The breve appears in several different versions, as shown at right. The first two are commonly used; the third is a stylistic alternative.

Sometimes the longa is used to indicate a very long note of indefinite duration, as at the end of a piece.

When a stem is present, it can go either up (from the right side of the note head) or down (from the left side), except in the cases of the longa or maxima which are nearly always written with downward stems. In most cases, the stem goes down if the notehead is on the center line or above, and up otherwise. Any flags always go to the right of the stem.

Beamed notes


A note value may be augmented by adding a dot after it. This dot adds the next lower note value, making it one and a half times its original duration. A number of dots (n) lengthen the note value by \tfrac{2^n - 1}{2^n} its value, so two dots add two lower note values, making a total of one and three quarters times its original duration. The rare three dots make it one and seven eighths the duration, and so on.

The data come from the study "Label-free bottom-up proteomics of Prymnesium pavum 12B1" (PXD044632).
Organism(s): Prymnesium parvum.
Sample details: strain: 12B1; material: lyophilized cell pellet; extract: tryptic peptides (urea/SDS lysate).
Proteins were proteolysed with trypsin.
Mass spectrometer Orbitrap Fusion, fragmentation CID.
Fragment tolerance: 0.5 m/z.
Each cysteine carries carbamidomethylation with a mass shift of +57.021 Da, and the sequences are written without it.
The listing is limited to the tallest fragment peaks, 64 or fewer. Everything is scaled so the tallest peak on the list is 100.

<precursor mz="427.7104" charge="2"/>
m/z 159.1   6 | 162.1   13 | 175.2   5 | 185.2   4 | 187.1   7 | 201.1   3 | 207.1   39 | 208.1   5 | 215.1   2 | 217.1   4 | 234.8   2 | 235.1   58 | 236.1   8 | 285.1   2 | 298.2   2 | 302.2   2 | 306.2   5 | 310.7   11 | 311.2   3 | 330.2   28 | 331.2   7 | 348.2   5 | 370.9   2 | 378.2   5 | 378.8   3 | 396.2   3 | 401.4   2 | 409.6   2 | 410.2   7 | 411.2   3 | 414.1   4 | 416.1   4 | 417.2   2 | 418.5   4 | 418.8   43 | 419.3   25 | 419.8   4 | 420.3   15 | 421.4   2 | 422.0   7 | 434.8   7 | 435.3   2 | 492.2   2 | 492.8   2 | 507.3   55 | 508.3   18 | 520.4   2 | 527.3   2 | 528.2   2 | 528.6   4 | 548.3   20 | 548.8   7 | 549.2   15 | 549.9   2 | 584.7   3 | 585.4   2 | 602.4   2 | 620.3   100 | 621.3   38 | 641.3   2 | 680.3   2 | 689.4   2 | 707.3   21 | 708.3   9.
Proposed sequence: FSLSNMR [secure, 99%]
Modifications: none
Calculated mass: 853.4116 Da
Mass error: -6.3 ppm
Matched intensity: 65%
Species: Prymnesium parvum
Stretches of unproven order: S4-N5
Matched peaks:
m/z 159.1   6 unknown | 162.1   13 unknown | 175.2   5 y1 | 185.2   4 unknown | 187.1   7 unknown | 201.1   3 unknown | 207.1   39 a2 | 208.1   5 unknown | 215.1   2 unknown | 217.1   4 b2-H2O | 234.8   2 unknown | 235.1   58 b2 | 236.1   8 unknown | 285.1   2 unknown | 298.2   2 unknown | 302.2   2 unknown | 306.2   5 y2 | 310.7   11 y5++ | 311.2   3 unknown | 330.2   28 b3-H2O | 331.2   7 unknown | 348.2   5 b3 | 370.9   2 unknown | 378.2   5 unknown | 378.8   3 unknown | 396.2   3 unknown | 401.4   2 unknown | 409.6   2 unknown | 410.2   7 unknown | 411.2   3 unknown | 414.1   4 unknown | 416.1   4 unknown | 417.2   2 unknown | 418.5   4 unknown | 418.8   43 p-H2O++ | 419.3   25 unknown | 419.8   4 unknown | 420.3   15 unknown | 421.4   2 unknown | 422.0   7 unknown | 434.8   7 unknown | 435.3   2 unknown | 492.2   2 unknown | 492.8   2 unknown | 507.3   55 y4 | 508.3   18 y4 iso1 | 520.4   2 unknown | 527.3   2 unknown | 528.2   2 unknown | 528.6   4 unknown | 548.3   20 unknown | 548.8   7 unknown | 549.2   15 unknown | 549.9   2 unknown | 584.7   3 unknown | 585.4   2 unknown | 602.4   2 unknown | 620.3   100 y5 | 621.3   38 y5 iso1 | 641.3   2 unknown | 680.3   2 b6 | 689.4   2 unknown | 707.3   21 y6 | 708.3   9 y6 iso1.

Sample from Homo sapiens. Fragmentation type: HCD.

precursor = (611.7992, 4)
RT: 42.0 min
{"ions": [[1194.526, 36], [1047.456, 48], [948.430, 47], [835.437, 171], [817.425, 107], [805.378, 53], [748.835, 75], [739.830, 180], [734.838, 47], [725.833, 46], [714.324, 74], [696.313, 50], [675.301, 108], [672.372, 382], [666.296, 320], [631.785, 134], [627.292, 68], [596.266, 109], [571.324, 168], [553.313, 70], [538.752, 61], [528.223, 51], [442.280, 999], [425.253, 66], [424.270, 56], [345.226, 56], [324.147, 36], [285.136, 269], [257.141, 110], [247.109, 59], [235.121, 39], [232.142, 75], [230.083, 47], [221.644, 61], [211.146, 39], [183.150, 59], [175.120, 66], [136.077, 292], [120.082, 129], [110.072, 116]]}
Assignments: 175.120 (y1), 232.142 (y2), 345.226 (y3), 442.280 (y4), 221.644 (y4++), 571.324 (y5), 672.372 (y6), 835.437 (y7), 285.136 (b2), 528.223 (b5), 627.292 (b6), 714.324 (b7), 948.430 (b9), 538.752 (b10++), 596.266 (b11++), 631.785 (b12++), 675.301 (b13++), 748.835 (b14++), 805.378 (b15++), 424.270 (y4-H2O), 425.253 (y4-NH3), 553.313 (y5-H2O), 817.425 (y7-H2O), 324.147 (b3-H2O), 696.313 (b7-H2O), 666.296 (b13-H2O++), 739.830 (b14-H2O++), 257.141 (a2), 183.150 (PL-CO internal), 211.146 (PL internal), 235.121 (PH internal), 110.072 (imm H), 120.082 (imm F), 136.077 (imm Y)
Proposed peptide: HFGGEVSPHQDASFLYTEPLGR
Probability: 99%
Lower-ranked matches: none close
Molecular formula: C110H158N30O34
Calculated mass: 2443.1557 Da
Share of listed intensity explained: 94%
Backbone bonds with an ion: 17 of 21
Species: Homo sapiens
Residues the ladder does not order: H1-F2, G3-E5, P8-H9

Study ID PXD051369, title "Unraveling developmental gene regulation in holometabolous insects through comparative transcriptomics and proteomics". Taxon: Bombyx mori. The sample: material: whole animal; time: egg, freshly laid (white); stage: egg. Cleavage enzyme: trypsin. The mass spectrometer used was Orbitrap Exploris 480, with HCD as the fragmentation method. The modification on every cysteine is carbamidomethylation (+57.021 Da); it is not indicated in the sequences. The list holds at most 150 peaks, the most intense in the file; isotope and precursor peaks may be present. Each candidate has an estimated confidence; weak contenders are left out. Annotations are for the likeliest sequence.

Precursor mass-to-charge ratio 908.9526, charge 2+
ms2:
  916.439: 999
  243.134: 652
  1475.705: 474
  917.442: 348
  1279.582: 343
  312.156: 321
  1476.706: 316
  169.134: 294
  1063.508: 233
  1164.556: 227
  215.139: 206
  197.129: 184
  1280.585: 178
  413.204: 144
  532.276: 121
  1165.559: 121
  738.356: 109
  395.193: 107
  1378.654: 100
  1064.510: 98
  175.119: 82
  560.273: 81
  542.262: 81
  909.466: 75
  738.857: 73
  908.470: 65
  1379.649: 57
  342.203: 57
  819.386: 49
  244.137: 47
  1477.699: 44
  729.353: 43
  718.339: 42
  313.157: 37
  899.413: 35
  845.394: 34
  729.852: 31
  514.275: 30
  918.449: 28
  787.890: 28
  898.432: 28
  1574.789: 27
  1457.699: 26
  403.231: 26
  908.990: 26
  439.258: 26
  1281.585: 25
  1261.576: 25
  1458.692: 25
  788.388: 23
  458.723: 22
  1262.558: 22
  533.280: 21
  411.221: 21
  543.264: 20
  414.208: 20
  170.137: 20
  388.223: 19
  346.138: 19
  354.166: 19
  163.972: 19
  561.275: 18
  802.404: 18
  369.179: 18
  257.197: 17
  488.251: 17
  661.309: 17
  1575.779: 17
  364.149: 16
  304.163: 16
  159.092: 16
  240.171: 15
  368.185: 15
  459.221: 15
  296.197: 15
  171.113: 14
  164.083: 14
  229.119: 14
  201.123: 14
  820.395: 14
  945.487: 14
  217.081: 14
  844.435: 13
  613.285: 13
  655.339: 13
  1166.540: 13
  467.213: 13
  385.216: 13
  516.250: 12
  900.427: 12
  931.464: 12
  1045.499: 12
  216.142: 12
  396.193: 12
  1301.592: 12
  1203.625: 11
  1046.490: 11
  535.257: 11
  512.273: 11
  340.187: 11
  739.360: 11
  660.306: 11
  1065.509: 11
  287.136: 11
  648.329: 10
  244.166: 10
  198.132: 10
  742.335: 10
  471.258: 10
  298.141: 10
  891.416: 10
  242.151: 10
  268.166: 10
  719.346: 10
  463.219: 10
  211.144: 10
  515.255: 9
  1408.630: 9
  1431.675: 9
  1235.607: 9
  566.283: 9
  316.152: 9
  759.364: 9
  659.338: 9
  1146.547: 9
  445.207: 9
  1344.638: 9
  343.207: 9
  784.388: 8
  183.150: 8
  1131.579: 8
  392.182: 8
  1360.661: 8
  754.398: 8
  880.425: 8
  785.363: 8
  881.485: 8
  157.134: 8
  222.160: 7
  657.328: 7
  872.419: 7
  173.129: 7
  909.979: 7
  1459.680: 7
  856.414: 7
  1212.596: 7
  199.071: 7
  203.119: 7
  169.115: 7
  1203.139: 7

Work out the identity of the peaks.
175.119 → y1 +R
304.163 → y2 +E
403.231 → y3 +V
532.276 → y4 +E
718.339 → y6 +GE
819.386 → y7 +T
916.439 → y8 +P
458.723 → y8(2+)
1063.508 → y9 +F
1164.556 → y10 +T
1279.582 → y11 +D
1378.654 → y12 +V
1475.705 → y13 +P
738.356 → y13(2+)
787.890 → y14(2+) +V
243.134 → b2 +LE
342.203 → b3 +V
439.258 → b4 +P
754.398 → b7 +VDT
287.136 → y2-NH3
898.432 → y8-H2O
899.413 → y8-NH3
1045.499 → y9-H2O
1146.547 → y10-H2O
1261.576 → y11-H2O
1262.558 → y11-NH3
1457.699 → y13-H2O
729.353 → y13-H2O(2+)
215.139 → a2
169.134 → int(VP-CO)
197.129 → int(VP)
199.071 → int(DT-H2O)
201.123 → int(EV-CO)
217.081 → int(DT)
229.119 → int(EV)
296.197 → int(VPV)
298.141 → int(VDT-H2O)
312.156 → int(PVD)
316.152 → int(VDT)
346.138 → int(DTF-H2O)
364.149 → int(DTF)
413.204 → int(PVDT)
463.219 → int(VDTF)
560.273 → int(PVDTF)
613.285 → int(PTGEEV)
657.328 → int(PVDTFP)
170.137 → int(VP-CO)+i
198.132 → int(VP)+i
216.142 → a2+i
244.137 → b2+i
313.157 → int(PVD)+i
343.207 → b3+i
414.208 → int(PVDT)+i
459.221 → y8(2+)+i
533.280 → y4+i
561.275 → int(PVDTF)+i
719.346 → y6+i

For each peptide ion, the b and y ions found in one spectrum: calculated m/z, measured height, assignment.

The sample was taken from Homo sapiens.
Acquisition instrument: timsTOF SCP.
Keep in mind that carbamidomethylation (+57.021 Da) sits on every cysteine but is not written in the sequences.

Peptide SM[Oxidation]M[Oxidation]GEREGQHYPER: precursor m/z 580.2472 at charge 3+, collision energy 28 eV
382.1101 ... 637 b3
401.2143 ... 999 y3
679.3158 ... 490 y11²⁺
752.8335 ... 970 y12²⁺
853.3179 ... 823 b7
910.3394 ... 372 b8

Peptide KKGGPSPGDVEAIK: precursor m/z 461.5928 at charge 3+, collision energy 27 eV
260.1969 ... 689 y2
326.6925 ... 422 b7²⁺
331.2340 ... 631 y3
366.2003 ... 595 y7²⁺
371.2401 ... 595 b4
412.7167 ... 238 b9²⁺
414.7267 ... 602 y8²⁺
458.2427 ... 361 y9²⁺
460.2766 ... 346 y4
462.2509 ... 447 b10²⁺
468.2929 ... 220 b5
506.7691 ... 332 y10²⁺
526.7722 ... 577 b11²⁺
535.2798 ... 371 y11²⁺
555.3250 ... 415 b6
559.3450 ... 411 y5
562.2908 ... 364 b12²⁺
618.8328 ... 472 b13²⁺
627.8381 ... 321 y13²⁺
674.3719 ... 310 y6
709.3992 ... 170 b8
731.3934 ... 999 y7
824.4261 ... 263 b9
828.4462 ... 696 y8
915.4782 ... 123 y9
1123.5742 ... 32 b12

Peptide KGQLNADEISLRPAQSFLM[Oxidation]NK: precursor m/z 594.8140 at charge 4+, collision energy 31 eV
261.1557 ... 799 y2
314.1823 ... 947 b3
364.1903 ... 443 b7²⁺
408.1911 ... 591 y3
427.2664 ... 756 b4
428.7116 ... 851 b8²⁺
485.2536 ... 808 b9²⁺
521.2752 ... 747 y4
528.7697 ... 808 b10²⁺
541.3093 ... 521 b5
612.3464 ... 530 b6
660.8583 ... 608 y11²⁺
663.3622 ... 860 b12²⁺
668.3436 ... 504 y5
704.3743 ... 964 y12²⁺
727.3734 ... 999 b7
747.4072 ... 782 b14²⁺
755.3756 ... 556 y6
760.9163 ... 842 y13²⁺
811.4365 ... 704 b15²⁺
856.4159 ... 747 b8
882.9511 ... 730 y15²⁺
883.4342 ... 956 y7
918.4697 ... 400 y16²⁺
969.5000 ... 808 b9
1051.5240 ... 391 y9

The double dot was first used in 1752 by J.J. Quantz;[12] in music of the 18th century and earlier the amount by which the dot augmented the note varied: it could be more or less than the modern interpretation, to fit into the context.[12]

To divide a note value to three equal parts, or some other value than two, tuplets may be used. However, see swung note and notes inégales.


Gregorian chant[edit]

Although note heads of various shapes, and notes with and without stems appear in early Gregorian chant manuscripts, many scholars agree that these symbols do not indicate different durations, although the dot is used for augmentation. See neume.

In the 13th century, chant was sometimes performed according to rhythmic modes, roughly equivalent to meters; however, the note shapes still did not indicate duration in the same way as modern note values.

Mensural notation[edit]